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Don't Sell Matt Barnes Short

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The Orlando Magic's 96-94 win over the L.A. Lakers yesterday stands out for several reasons, but perhaps none as prominent as Matt Barnes' physical play and willingness to engage L.A.'s Kobe Bryant and Derek Fisher in almost literal combat. As I wrote in my recap, Barnes' altercations with those two led him to become a trending topic on Twitter the world over. For a veteran of seven teams in seven seasons with career averages of 7.2 points and 4.3 boards, that's quite an accomplishment.

Now, Twitter wasn't the only place in which Barnes--whose own wildly entertaining account you can follow here, incidentally--drew attention. Orlando Sentinel columnist George Diaz published this piece shortly after the game ended explaining why Barnes is his new favorite Magic player, saying Barnes "punched" Bryant "on the red carpet," to use a Hollywood analogy. Veteran beat writer Brian Schmitz blogged that Orlando must do anything it can to keep Barnes this summer, when he can become a free agent, "even if it means going deeper into the tax or trading away somebody else." OPP commenter ggrant wrote, "Matt Barnes is damn near my favorite player right now." On the other side, Lakers fan koberules wrote, "Hey, friendly competition is cool, but he just took it over the limit." So there's no question that Barnes made an impression.

Likewise, there's no question that Barnes played a key role in Orlando's win yesterday, with 10 points, 6 boards, a steal, a crucial three-pointer with just more than a minute to play (after which he mean-mugged his way to the bench), and the aforesaid defense of Bryant. But I fear we're in danger of missing the point with our lionization of him. You won't read about Barnes' own stats in those posts I just linked, for instance, but only about his physical play. And that's a bit problematic.

As Schmitz wrote, it's "hard to price" the edge that Barnes brings to the team. Yesterday wasn't the first time he's garnered attention for his attitude: after a loss to Portland in January, Barnes erupted in the Magic's locker room, saying, "Talk is cheap. We gotta knock people down like they're knocking Dwight [Howard] down." He also got went forehead-to-forehead with Boston forward Paul Pierce earlier this year after Pierce fouled Howard pretty hard. In any case, he's unique among Magic players in his willingness to mix it up. And when I say "among Magic players," I mean on a franchise-wide scale. In 21 years, Orlando's never quite had a perimeter enforcer like Barnes.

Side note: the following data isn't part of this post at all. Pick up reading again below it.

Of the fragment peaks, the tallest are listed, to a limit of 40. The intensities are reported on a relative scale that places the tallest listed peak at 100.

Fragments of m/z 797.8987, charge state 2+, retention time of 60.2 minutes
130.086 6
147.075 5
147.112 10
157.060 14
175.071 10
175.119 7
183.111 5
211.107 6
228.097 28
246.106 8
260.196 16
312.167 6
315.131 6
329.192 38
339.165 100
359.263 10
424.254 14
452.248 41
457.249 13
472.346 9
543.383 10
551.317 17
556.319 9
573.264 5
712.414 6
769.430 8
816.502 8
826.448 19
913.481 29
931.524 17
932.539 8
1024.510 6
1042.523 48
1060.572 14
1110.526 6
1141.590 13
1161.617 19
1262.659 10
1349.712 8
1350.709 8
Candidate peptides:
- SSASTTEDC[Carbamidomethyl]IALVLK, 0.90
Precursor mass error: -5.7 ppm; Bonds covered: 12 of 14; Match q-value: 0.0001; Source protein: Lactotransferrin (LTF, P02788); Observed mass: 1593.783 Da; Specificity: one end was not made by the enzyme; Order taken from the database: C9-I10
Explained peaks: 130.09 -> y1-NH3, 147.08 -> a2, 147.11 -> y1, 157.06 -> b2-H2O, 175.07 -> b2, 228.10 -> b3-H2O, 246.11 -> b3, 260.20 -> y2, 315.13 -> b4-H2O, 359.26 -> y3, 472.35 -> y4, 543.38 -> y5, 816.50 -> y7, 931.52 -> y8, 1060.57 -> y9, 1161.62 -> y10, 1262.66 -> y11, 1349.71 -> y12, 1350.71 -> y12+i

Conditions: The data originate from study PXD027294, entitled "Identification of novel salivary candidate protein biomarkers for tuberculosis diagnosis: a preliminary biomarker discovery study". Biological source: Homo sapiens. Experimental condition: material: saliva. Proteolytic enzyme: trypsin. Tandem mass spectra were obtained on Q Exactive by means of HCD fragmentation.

So when we talk about what makes Barnes special, there's going to be a tendency to point to those incidents, or his shoving Bryant, or his screening Fisher in the backcourt so hard that Fisher fell on his rear. As fun as those confrontations were to watch--let's face it, Magic fans, you liked the hell out of them--it's unclear as to if they affected the outcome of the game. Not to put Bryant on a pedestal or anything, but he's a tough dude to irritate. Tim Povtak writes that the Lakers cracked jokes at Barnes' expense after the loss, though they were complimentary of him to an extent, and Bryant described his afternoon-long battle with Barnes as "fun."

You know what did affect the outcome of the game, though? Bryant missing 18 of his 30 shots, or needing 32 shooting possessions to score 34 points. And I don't think Barnes was in Bryant's head, necessarily, on those misses. Solid footwork, good awareness, good contests... those are the hallmarks of good defense. And that's where Barnes, who says there's no such thing as a "Kobe Stopper," is valuable. The extracurricular stuff helps, but only to a certain extent. Plenty of NBA players have "grit," "toughness," "tenacity," and all those other traits that are essentially code for "the guts to beat the hell out of people." Barnes happens to back that swagger up with contributions that can be measured. The dude's an asset, but not just for playing hard. Focus on his productivity, like the fact that LeBron James and Gerald Wallace are the only small forwards who rebound at a higher rate, or that he's averaging 10.1 points per game on 61.4% True Shooting since January 1st. At the risk of saying the entirely obvious, snagging rebounds and scoring efficiently are important, too.

I don't mean to diminish Barnes' toughness, or to say we should ignore it entirely. To me, what's more important than his toughness is his overall skill set. Jamaal Magloire and the Collins twins are but three guys who are still drawing an NBA paycheck because they play hard and beat people up. Let's not mistake Barnes for a no-talent, all-hustle, unproductive guy like those three are. He's more than that, and to think of him as such a player is to do him a disservice.